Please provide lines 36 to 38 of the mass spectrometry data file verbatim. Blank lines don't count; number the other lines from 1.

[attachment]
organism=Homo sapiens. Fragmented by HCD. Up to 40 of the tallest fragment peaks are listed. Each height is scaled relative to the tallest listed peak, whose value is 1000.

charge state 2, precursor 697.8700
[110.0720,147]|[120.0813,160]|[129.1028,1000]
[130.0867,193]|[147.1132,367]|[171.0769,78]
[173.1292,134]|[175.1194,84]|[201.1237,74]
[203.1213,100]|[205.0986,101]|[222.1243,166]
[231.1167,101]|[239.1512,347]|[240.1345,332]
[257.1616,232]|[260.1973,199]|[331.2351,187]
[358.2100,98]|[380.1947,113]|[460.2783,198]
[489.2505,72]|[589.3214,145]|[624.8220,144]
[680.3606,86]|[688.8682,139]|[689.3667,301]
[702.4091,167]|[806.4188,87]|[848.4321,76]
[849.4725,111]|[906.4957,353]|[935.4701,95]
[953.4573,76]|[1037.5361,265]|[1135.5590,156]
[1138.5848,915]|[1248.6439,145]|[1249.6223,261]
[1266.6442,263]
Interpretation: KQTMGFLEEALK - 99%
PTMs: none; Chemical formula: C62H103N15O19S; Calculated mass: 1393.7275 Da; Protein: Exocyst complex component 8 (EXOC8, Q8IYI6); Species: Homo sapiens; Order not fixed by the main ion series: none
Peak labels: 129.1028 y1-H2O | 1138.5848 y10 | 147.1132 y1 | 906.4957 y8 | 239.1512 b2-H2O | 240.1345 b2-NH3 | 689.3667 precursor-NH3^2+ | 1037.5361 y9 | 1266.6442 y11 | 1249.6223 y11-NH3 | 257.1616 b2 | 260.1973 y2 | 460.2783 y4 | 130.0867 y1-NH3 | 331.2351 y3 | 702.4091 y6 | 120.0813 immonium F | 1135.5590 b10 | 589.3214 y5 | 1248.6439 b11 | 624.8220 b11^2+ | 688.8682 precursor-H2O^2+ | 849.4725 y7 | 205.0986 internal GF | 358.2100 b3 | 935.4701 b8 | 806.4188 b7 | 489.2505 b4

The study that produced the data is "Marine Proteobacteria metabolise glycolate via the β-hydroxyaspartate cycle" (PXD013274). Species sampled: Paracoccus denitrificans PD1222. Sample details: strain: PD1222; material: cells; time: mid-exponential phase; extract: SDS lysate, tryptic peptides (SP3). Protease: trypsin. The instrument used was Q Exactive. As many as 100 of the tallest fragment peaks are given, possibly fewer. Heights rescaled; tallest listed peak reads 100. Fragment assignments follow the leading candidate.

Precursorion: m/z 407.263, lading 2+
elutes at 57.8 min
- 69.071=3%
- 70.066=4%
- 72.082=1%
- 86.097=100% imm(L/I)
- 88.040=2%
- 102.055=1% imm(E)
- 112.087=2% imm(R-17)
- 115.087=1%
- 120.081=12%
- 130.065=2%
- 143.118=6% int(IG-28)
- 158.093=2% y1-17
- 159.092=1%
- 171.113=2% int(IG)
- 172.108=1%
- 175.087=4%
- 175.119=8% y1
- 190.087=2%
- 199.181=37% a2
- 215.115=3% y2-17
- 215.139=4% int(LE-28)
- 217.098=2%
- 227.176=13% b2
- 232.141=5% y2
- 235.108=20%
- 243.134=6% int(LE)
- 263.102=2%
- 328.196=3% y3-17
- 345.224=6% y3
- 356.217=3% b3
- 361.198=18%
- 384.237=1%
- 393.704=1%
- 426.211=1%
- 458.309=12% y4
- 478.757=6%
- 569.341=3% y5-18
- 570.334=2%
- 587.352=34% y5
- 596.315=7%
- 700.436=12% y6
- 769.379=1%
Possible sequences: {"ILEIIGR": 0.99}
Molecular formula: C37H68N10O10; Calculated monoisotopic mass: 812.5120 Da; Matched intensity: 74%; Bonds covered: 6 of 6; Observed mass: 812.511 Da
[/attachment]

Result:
- 171.113=2% int(IG)
- 172.108=1%
- 175.087=4%